New Delhi (IANS) After a massive tax bonanza for corporates, the Modi government may soon offer windfall gains for individual taxpayers too, by tweaking the tax slabs.
The lowering of tax rates would be on the line of recommendations of the Task Force on Direct Tax Code (DTC).
In order to ensure immediate benefits to the middle class, the government is likely to promulgate an ordinance to cut rates. The move would raise take-home salary for millions of service class people who have seen either slow growth in their pay and perks or are stuck in a salary rut due to the slowdown.
As per suggestions, those earning upto Rs 5 lakh could be exempted from paying income tax from the current threshold of Rs 2.5 lakh.
People earning in the range of Rs 5 to Rs 10 lakh, could be required to pay lower tax rate of 10 per cent. A tax rate of 20 per cent could be levied on those earning between Rs 10-20 lakh a year.
As per the suggestions given by the Task Force, those in the tax bracket of Rs 20 lakh to Rs 2 crores would pay at the rate of 30 per cent and beyond that a higher 35 per cent rate. The tax force has also suggested exclusion of surcharges and cess levied on income tax.
Some of the tax experts have argued that lower tax rate for individuals would boost consumption demand and hence, beat the slowdown. Also, it will improve compliance as people would be motivated to file income tax returns.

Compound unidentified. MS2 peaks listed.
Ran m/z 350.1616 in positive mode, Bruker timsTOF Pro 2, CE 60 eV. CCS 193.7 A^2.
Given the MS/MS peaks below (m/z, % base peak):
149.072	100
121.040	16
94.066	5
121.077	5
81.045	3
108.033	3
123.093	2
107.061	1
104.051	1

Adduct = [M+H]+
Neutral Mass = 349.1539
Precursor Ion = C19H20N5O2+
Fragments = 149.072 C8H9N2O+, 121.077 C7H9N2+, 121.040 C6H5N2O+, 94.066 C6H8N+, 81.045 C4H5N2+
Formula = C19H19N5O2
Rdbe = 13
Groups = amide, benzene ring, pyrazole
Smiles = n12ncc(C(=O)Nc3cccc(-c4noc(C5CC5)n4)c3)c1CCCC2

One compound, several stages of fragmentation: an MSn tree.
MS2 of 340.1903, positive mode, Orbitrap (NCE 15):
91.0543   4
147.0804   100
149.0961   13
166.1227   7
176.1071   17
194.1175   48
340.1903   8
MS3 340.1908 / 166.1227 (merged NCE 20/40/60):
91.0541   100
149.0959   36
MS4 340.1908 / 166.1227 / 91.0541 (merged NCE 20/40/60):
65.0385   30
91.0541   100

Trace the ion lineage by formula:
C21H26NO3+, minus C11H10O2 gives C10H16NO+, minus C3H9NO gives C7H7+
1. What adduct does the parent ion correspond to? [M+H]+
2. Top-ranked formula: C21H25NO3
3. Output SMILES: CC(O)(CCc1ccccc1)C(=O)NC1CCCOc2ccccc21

In an unexpected move last week, Finance Minister Nirmala Sitharaman slashed corporate tax to 22 per cent from 30 per cent offering one of the biggest giveaways to the industry hoping it will promote growth and investment. The revenue loss on this account is expected to be Rs 1.45 lakh crore.
Vivek Jalan, Partner and Co-founder at Tax Connect said that in order to boost consumption and consequential demand, it is essential to put more purchasing power in the hands of the people and hence the individual tax rates, especially the slab of 30 per cent should be revised to Rs 25 lakh. Further, the slab of 20 per cent tax rate should be revised to Ts 15 lakh. The threshold exemption should be increased to Rs 5 lakh.
"This would boost government revenue by increasing the tax net, wherein more people would voluntarily come forward to file their returns of income and which is the prime objective of any government," Jalan said.
But everyone does not seem to agree and believe that the existing rate for the lower income group which accounts for the bulk of assessees is already minimum. Also, the lowering of rate for high-income groups would unlikely to spur the demand.
"Individual tax rates are unlikely to change. For masses, the tax rate is already reasonable," said Rahul Garg, Senior Partner (Tax & Regulatory), PwC India.